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Illustrations Of Mr. Gladstone’s Controversial Methods
by [?]

[1891]

The series of essays, in defence of the historical accuracy of the Jewish and Christian Scriptures, contributed by Mr. Gladstone to “Good Words,” having been revised and enlarged by their author, appeared last year as a separate volume, under the somewhat defiant title of “The Impregnable Rock of Holy Scripture.”

The last of these Essays, entitled “Conclusion,” contains an attack, or rather several attacks, couched in language which certainly does not err upon the side of moderation or of courtesy, upon statements and opinions of mine. One of these assaults is a deliberately devised attempt, not merely to rouse the theological prejudices ingrained in the majority of Mr. Gladstone’s readers, but to hold me up as a person who has endeavoured to besmirch the personal character of the object of their veneration. For Mr. Gladstone asserts that I have undertaken to try “the character of our Lord” (p. 268); and he tells the many who are, as I think unfortunately, predisposed to place implicit credit in his assertions, that it has been reserved for me to discover that Jesus “was no better than a law-breaker and an evil-doer!” (p. 269).

It was extremely easy for me to prove, as I did in the pages of this Review last December, that, under the most favourable interpretation, this amazing declaration must be ascribed to extreme confusion of thought. And, by bringing an abundance of good-will to the consideration of the subject, I have now convinced myself that it is right for me to admit that a person of Mr. Gladstone’s intellectual acuteness really did mistake the reprobation of the course of conduct ascribed to Jesus, in a story of which I expressly say I do not believe a word, for an attack on his character and a declaration that he was “no better than a law-breaker, and an evil-doer.” At any rate, so far as I can see, this is what Mr. Gladstone wished to be believed when he wrote the following passage:–

I must, however, in passing, make the confession that I did not state with accuracy, as I ought to have done, the precise form of the accusation. I treated it as an imputation on the action of our Lord; he replies that it is only an imputation on the narrative of three evangelists respecting Him. The difference, from his point of view, is probably material, and I therefore regret that I overlooked it.[107]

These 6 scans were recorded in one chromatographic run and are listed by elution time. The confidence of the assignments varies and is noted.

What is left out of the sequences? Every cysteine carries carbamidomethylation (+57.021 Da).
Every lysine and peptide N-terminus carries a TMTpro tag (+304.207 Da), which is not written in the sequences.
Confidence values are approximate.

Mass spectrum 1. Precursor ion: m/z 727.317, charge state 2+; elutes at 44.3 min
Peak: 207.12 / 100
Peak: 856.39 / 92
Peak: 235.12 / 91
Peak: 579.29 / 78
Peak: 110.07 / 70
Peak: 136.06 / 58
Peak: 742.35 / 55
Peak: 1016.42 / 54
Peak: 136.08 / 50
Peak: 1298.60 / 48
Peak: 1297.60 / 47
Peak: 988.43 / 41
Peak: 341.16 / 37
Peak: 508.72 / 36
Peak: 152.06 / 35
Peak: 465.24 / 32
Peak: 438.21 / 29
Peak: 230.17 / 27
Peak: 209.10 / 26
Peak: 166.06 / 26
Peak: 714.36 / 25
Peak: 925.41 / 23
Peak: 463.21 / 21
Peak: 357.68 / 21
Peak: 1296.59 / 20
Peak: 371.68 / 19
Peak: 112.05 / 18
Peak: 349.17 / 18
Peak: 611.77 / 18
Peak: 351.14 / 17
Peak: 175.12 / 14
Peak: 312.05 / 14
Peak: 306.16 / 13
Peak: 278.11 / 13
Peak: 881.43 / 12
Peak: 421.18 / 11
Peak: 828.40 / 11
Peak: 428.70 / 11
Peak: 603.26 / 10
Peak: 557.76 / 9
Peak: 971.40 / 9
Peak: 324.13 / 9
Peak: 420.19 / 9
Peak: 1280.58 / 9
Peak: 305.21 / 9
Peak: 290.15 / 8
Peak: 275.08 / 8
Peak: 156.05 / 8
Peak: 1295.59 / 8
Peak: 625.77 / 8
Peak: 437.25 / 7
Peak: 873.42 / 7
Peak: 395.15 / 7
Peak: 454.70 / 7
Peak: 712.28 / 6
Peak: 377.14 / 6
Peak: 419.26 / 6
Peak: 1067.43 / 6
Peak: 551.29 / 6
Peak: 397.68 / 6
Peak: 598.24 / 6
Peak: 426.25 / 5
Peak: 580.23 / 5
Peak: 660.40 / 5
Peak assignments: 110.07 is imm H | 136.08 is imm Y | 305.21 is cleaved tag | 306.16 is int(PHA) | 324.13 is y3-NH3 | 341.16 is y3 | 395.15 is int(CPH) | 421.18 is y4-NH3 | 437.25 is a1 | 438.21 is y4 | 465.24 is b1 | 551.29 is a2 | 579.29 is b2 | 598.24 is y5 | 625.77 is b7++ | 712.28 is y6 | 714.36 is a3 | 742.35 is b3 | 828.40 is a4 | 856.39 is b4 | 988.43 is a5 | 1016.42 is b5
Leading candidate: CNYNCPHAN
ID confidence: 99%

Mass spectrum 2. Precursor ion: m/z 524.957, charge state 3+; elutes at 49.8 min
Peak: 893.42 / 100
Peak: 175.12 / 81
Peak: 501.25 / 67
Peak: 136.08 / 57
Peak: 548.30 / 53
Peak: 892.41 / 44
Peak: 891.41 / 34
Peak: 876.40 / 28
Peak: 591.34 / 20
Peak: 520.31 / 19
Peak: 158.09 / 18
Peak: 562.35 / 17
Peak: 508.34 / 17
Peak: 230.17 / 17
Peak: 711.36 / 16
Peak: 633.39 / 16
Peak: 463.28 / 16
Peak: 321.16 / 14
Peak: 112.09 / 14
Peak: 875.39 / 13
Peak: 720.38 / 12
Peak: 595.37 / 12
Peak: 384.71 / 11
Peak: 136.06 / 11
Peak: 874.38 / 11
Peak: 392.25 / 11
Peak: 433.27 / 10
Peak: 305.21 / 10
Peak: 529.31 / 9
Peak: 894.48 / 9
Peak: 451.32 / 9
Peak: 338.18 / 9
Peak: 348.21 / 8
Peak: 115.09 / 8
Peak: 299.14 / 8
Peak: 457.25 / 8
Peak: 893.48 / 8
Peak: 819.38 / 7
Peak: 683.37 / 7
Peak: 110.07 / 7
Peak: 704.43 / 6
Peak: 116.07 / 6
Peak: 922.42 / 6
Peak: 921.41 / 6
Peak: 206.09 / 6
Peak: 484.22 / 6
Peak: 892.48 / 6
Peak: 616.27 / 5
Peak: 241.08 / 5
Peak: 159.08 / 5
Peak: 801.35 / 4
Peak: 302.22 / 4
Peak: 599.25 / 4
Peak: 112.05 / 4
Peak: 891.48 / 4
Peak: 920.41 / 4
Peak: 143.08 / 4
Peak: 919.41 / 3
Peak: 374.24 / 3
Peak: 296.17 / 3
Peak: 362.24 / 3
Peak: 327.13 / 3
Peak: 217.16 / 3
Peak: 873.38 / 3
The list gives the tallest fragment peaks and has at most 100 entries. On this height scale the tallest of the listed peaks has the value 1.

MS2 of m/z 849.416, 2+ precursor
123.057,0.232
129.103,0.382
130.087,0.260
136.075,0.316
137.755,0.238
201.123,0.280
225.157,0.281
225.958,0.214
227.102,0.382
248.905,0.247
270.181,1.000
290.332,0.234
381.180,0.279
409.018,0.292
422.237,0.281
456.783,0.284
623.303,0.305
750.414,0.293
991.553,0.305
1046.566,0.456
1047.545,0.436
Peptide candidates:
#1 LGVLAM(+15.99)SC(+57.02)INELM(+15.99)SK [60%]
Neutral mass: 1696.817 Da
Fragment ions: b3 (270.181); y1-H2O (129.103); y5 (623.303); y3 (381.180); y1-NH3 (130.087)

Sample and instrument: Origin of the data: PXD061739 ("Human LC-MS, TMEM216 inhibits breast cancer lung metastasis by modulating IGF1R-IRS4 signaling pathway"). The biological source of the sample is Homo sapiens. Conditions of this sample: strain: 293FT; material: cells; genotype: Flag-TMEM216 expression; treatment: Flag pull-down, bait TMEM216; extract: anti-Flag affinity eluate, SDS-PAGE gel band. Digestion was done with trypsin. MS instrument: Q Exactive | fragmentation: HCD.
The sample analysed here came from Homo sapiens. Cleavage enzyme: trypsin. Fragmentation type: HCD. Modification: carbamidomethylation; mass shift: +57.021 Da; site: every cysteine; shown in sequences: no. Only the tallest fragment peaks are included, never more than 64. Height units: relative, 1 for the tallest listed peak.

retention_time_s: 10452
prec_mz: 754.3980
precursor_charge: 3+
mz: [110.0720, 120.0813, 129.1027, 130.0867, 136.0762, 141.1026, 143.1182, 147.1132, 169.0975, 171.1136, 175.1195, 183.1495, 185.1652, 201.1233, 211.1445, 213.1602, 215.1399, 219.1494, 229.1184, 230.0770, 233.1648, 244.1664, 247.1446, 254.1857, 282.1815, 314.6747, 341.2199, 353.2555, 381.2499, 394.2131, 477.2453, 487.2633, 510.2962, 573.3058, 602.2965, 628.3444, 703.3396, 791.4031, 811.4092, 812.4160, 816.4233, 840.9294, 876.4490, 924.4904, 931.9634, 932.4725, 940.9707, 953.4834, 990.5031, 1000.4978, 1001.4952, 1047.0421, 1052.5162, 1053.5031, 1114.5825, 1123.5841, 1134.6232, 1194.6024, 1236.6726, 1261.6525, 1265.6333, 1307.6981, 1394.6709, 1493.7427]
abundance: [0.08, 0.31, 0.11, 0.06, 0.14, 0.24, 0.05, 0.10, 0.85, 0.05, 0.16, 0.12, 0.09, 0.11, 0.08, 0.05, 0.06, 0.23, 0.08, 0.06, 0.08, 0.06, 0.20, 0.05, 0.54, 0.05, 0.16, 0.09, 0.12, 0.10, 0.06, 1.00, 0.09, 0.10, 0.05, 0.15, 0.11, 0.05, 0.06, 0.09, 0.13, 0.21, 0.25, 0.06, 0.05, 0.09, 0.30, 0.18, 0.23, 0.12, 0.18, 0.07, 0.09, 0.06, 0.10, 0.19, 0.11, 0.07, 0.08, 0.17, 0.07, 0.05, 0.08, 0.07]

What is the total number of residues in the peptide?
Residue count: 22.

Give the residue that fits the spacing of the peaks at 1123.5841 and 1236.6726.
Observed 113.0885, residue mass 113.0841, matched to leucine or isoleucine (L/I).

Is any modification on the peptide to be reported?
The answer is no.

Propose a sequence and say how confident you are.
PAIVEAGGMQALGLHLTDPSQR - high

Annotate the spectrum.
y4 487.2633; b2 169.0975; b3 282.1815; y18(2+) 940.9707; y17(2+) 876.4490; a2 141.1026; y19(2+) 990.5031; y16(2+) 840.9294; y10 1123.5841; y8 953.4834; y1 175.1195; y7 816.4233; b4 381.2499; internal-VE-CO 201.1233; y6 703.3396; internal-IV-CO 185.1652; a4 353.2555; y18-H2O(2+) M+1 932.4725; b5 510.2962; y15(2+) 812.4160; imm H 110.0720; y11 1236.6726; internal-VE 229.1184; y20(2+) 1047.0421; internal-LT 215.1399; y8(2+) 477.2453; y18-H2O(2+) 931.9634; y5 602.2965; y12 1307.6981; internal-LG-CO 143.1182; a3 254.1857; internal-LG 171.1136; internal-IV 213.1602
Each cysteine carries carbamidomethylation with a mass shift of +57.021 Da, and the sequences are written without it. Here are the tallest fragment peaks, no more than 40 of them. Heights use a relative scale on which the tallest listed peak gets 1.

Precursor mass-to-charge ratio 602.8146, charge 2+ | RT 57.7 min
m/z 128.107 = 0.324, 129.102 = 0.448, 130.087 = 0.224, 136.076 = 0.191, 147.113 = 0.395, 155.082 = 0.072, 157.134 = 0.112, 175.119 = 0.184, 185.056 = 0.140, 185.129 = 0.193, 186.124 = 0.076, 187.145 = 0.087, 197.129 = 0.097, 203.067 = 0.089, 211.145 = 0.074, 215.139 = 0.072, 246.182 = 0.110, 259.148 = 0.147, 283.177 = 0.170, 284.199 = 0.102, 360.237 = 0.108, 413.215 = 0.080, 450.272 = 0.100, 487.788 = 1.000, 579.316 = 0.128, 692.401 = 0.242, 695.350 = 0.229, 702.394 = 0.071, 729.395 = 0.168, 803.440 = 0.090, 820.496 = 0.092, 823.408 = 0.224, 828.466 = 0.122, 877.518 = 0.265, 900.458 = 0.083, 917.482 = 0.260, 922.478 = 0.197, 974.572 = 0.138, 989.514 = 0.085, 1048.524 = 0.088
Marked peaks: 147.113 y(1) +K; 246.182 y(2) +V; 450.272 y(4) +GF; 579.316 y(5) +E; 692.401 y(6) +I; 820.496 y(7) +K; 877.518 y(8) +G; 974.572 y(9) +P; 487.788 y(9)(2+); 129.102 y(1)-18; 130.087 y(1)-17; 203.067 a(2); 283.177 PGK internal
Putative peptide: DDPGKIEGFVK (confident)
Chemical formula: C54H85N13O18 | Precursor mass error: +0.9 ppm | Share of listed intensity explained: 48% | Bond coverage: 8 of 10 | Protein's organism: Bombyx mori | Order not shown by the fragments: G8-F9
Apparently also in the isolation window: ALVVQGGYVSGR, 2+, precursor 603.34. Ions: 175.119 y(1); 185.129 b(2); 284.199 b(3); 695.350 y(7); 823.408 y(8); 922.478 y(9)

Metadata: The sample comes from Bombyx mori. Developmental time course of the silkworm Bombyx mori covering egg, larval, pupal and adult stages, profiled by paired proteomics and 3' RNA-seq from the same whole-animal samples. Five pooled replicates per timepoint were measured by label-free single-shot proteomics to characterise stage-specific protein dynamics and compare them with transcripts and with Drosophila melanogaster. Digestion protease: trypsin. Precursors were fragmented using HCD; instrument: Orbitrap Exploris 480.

Considering the gravity of the error which is here admitted, the fashion of the withdrawal appears more singular than admirable. From my “point of view”–not from Mr. Gladstone’s apparently–the little discrepancy between the facts and Mr. Gladstone’s carefully offensive travesty of them is “probably” (only “probably”) material. However, as Mr. Gladstone concludes with an official expression of regret for his error, it is my business to return an equally official expression of gratitude for the attenuated reparation with which I am favoured.

Having cleared this specimen of Mr. Gladstone’s controversial method out of the way, I may proceed to the next assault, that on a passage in an article on Agnosticism (“Nineteenth Century,” February 1889), published two years ago. I there said, in referring to the Gadarene story, “Everything I know of law and justice convinces me that the wanton destruction of other people’s property is a misdemeanour of evil example.” On this, Mr. Gladstone, continuing his candid and urbane observations, remarks (“Impregnable Rock,” p. 273) that, “Exercising his rapid judgment on the text,” and “not inquiring what anybody else had known or said about it,” I had missed a point in support of that “accusation against our Lord” which he has now been constrained to admit I never made.

The “point” in question is that “Gadara was a city of Greeks rather than of Jews, from whence it might be inferred that to keep swine was innocent and lawful.” I conceive that I have abundantly proved that Gadara answered exactly to the description here given of it; and I shall show, by and by, that Mr. Gladstone has used language which, to my mind, involves the admission that the authorities of the city were not Jews. But I have also taken a good deal of pains to show that the question thus raised is of no importance in relation to the main issue.[108] If Gadara was, as I maintain it was, a city of the Decapolis, Hellenistic in constitution and containing a predominantly Gentile population, my case is superabundantly fortified. On the other hand, if the hypothesis that Gadara was under Jewish government, which Mr. Gladstone seems sometimes to defend and sometimes to give up, were accepted, my case would be nowise weakened. At any rate, Gadara was not included within the jurisdiction of the tetrach of Galilee; if it had been, the Galileans who crossed over the lake to Gadara had no official status; and they had no more civil right to punish law-breakers than any other strangers.